Another really fascinating character to follow is that of Tommy Devito played by Joe Pesci. Tommy is a tough guy born into the life, but the prime example of just never being satisfied. His short fuse temper is responsible for some of the most memorable scenes in the movie.  The “funny like a clown” scene and the fallout from “go home and get your shinebox” are two of the more goodfellas2frightening sequences ever seen on screen, and are perfect examples of what a loose cannon Tommy is. This character is based on the real life Tommy “Two Gun” DeSimone, muscle for the Lucchese crime family.

In addition to Karen, Henry and Tommy, the other main character is Jimmy Conway, played by Robert DeNiro. Conway is based on the real life Jimmy “The Gent” Burke, who was supposedly the mastermind behind the infamous Lufthansa heist depicted in the movie.  The Conway character perfectly represents paranoia and greed, while hiding behind the mob loyalty pledge. DeNiro never once overacts here, but his Conway dominates the screen despite the strong presence of Liotta and Pesci … and even Paul Sorvino, who plays mob boss Paulie.  Paulie is based on Paul Vario, the head of the Lucchese crime family. Sorvino plays him as quietly powerful and a guy with a phone phobia (for good reason). Sorvino’s Paulie is the centerpiece of the mob and is totally believable as a guy you better not cross.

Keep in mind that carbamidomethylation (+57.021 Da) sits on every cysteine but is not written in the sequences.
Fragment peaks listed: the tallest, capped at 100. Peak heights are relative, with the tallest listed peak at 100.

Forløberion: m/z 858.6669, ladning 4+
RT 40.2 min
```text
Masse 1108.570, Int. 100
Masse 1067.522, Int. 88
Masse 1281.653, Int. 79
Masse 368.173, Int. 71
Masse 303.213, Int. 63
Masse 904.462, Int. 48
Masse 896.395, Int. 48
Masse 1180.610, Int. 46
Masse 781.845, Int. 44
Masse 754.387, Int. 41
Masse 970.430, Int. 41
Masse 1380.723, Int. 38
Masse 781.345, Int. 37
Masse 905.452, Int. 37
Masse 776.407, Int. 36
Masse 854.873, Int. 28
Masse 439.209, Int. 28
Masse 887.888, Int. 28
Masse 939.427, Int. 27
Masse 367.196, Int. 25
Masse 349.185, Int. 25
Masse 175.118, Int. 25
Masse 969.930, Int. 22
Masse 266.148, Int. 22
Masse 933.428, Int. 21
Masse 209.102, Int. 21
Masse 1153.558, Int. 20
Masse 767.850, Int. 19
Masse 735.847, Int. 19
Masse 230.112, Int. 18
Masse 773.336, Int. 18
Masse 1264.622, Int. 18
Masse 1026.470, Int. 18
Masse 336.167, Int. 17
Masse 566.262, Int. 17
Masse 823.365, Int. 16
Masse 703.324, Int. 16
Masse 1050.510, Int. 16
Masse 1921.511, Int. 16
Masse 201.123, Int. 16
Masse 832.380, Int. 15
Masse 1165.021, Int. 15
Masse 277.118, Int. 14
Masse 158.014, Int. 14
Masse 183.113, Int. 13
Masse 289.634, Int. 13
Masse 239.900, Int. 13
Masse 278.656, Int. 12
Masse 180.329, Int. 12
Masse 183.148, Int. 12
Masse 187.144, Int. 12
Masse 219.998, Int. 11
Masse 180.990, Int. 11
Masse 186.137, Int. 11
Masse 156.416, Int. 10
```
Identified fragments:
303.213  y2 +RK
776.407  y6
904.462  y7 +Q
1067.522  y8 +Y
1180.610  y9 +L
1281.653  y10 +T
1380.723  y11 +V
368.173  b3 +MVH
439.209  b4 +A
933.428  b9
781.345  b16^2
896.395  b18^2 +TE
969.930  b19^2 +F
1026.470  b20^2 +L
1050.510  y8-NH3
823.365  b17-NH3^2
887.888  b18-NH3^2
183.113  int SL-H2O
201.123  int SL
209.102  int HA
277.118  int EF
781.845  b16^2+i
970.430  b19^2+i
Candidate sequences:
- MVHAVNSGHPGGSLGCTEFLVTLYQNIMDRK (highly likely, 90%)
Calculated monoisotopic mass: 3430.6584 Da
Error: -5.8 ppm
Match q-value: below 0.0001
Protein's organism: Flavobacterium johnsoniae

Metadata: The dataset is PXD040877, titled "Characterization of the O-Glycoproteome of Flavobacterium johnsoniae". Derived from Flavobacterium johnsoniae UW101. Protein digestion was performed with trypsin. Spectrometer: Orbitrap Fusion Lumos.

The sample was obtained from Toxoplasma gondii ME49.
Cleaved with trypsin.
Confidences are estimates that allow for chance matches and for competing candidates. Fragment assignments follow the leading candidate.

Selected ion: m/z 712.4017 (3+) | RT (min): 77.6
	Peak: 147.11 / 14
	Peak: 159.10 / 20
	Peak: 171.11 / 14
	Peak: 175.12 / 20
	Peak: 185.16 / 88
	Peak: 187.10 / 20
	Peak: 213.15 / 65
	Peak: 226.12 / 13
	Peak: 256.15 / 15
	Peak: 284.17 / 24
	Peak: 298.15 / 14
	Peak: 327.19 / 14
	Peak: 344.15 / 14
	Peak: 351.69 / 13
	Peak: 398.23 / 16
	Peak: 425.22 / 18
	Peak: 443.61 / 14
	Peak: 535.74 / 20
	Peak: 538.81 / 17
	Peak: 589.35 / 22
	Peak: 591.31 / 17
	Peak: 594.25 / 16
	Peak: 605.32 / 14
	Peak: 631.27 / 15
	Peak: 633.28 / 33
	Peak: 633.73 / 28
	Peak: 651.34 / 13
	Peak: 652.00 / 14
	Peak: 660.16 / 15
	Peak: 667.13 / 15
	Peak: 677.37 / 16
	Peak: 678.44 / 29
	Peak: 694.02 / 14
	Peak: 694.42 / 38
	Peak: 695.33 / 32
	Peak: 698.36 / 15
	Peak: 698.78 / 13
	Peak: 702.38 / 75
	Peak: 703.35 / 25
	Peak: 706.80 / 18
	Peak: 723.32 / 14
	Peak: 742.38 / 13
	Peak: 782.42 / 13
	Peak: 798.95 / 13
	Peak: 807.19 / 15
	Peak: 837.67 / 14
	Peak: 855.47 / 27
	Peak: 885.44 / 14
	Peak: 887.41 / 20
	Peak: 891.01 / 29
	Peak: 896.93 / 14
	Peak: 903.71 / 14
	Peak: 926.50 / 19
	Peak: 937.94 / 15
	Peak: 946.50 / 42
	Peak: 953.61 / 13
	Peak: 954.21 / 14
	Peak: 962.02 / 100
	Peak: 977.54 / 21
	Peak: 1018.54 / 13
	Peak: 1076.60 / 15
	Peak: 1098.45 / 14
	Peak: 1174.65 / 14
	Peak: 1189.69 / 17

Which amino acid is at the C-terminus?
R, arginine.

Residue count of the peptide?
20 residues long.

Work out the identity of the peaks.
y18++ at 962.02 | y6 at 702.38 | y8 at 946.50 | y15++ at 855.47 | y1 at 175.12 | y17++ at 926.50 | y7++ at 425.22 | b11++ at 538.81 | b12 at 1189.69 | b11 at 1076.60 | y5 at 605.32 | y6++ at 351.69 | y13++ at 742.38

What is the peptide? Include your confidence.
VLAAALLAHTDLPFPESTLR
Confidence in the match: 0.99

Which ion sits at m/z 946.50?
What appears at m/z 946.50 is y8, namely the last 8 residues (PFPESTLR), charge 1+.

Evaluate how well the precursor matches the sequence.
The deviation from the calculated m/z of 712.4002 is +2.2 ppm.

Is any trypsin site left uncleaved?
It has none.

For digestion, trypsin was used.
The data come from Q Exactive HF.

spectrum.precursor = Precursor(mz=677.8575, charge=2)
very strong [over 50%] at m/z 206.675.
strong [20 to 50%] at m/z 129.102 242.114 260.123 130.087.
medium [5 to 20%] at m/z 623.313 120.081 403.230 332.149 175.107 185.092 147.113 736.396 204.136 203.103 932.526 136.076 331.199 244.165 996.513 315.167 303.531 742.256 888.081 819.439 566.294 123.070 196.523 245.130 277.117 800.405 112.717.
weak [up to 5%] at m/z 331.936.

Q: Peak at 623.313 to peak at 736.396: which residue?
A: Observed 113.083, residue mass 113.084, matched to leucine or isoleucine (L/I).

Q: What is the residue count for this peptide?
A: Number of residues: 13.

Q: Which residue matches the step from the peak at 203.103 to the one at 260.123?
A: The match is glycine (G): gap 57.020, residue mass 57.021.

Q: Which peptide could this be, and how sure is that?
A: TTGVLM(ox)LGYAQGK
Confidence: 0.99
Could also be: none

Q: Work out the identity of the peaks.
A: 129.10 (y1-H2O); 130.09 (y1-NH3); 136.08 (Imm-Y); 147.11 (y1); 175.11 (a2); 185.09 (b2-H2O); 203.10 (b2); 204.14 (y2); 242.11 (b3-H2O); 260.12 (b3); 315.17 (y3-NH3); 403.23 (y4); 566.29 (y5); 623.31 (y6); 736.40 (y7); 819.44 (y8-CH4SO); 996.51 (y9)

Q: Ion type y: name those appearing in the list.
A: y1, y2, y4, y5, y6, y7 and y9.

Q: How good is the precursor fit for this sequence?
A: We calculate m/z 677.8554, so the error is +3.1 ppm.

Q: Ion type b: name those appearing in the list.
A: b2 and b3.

goodfellas One of the more memorable scenes features Jimmy, Henry and Tommy stopping off at Tommy’s mother house to pick up a shovel … and a large, useful knife.  While there, Tommy’s mother (played by Catherine Scorcese, Martin’s mother) not only makes them a huge 3 am Italian meal, but also shows off some of her artwork, and even tells a joke!